DARPA is testing a wind sensor that could allow devices in its Adaptable Lighter-Than-Air (ALTA) balloon program to spot wind speed and direction from a distance and then make the necessary adjustments to stay in one place. Stratospheric balloons have enormous potential to operate like low-cost satellites at the edge of space – providing communication in remote or disaster-hit areas, following hurricanes, and monitoring pollution – but can only stay in one area for a few days at a time. In the stratosphere – about 60,000 feet (18,300 meters) high – winds blow in different directions at different altitudes, so theoretically it should be possible to find a wind blowing in any desired direction simply by changing altitude.
“By flying higher we hope to take advantage of a larger range of winds,” says ALTA project manager Alex Walan.
ALTA will operate at 75,000 to 90,000 feet (22,900 to 27,400 meters) where the winds are even less predictable.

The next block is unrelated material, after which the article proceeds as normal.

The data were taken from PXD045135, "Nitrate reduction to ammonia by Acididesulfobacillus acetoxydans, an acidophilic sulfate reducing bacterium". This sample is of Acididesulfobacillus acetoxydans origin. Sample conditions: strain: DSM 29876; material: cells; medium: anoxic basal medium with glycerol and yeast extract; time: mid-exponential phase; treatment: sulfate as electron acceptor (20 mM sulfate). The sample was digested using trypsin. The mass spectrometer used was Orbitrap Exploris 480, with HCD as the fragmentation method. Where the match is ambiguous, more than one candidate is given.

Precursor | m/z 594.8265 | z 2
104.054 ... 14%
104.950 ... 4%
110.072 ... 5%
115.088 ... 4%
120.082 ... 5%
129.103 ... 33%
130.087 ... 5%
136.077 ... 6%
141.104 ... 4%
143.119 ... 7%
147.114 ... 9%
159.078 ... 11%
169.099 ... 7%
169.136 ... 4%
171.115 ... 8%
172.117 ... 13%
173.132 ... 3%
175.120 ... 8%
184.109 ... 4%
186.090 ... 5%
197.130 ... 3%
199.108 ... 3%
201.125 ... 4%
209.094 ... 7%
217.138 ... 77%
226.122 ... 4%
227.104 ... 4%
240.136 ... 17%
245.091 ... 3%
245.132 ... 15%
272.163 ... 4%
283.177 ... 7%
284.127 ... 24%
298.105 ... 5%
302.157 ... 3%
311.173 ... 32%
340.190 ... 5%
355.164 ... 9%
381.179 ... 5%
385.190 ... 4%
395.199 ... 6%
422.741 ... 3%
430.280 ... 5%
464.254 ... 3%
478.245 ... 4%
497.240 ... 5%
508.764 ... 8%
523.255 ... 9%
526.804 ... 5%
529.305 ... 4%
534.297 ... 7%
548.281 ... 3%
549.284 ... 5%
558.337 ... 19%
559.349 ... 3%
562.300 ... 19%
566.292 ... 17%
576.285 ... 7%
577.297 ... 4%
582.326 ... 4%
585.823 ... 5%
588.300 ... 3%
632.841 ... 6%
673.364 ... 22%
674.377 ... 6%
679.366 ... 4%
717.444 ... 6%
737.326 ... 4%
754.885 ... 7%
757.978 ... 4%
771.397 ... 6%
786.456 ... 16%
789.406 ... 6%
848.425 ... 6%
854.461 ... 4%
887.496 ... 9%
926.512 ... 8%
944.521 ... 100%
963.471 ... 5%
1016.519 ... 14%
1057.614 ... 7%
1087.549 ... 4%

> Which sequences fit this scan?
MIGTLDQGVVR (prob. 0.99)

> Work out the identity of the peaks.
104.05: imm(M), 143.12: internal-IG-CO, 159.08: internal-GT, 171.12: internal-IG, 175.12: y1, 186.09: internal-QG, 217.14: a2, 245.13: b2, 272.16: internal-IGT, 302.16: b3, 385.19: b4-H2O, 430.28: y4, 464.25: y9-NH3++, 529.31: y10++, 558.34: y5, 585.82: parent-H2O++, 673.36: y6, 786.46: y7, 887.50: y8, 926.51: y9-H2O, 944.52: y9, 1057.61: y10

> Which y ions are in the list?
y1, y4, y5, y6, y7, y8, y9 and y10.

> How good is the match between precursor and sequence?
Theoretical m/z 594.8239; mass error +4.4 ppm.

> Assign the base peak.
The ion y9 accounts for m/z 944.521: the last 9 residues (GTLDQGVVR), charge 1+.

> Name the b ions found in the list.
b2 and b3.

The wind sensor, called Strat-OAWL (short for “stratospheric optical autocovariance wind lidar”), is made by Ball Aerospace. OAWL shines pulses of laser light into the air, a small fraction of the beam is reflected back, and the reflected laser light is gathered by a telescope. By analyzing the doppler shift, OAWL can determine the speed and direction of the wind. OAWL is also capable of “looking” in two directions at once thus giving a better indication of wind speed and direction.
Previous versions of OAWL flown in aircraft have measured winds more than 14 kilometers (8.6 miles) away with an accuracy of better than a meter per second. The main challenge with Strat-OAWL has been shrinking it to fit the space, weight, and power requirements of the ALTA balloons. The ALTA test flight program has already begun, with flights lasting up to three days, and will continue with steadily longer flights.